When we were leaving Mike gave us a few bottles of wine made by Frank K of M&M Grape Company which was in an East Coast Barrel. We can’t wait to taste it at our next crushing lunch.
Thank you to all at East Coast Barrels for providing Al Battista and myself a great visit to their Cooperage. Oh yeah I almost forgot I took home a Re-Cooperd Seguin Moreau Sixty. Need one? Talk to Frank K at the M&M Grape Company. They came from the famous Jordan Winery and originally in use for only one year. They have been Re-coopered and a few of these barrels are ready to go!
They got the votes!!!!
The people at Zemplen Barrels have asked us for our help in obtaining a grant. They need your vote. Please help them out.They wrote the following to me on Facebook. Click on the link it takes 2 seconds to vote.
We’ve applied for a grant sponsored by Mission: Small Business and we need 250 votes to even be considered.
It happens every year. Proud Puppy shows up in the middle of the week to destem his grapes on the loading dock of the M&M wine grape company. His fear that quality will be diminished when he drives the grapes to Manhattan where City Pollution can have a negative impact on his wine. So here he is again. Rain or Shine. And all you Sissies who make kits or juice and complain about just about everything on Winemakingtalk.com which disturbs your perfect little life, take note here is a Real Winemaker braving the elements to produce fine wines. He is advancing the hobby and toughing it out while you talk horseshit. Good Job Ron!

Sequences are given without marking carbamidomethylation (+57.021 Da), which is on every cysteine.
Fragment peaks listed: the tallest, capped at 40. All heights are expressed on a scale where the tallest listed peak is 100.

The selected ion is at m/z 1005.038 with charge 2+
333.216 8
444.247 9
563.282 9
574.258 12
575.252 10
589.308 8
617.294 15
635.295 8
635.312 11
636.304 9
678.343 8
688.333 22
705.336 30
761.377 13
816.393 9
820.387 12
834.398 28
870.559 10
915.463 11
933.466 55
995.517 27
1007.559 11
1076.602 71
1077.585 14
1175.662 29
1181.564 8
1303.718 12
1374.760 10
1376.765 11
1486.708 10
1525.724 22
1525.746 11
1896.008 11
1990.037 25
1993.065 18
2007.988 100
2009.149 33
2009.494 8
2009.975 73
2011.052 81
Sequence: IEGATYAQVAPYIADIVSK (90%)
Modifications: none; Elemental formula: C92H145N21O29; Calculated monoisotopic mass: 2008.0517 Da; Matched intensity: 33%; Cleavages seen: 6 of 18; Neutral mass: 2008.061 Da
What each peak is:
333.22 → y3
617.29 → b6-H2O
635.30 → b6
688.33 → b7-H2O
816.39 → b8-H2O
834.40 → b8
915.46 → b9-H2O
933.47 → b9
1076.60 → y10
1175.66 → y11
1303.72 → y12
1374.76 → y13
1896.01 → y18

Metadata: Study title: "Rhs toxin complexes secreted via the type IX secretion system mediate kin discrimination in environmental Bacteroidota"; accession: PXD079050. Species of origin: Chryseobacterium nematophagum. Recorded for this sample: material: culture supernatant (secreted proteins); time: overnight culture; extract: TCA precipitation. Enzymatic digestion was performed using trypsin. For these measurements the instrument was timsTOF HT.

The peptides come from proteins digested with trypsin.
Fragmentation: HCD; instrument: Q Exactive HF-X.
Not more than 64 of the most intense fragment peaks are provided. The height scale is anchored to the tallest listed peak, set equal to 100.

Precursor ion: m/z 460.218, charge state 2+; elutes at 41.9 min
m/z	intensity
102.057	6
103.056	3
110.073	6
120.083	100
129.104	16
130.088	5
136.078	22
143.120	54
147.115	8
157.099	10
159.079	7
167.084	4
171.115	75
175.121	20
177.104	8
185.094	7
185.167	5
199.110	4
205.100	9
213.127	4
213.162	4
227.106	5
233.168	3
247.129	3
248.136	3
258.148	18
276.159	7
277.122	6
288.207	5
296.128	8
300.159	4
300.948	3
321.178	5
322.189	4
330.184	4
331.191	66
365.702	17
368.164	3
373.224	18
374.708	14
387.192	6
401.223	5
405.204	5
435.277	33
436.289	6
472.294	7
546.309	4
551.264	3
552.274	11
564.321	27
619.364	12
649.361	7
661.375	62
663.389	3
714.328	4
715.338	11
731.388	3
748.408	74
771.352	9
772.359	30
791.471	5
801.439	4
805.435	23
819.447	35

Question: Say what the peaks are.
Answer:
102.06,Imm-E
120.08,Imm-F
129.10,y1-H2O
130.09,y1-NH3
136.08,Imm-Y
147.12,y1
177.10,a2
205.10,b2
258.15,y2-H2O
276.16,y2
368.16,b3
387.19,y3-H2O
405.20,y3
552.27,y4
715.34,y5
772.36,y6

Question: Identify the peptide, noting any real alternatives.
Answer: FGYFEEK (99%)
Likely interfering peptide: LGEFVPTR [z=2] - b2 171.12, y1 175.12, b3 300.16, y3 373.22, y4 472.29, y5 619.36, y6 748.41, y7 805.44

Let’s talk about Ceja Pinot Noir Outrageous! Lanza Musto Sangiovese ON THE WAY!
Update September 15 , 2014 Corrected Information in Bold Letters
Latest Brix numbers for Lanza
Lanza Pinot Noir: 24.8-25.2 Lanza Primitivo: 25-25.4 Lanza Merlot: 25.5 Lanza Cabernet: 25 Lanza Cabernet 169: 25 Sangiovese: 24.5-25.3 More on the way.... Should arrive this week.... Lanza Pinot Noir Lanza Petite Sirah Lanza Merlot Cabernet Cabernet 169 Sangiovese Tempranillo
Still not harvested.... Malbec Napa Gamay Riesling Syrah To be harvested Keep in mind at least 5 days after harvest to arrive at M&M in Hartford
Here are the latest arrival dates for grapes at the M&M JuiceGrape.com Loading Dock Please confirm these arrivals as they maybe off by a day listed.
Ceja Merlot Delayed
Ceja Pinot Noir IN NOW
Lanza Chardonnay IN NOW
Lanza Sauvignon Blanc IN NOW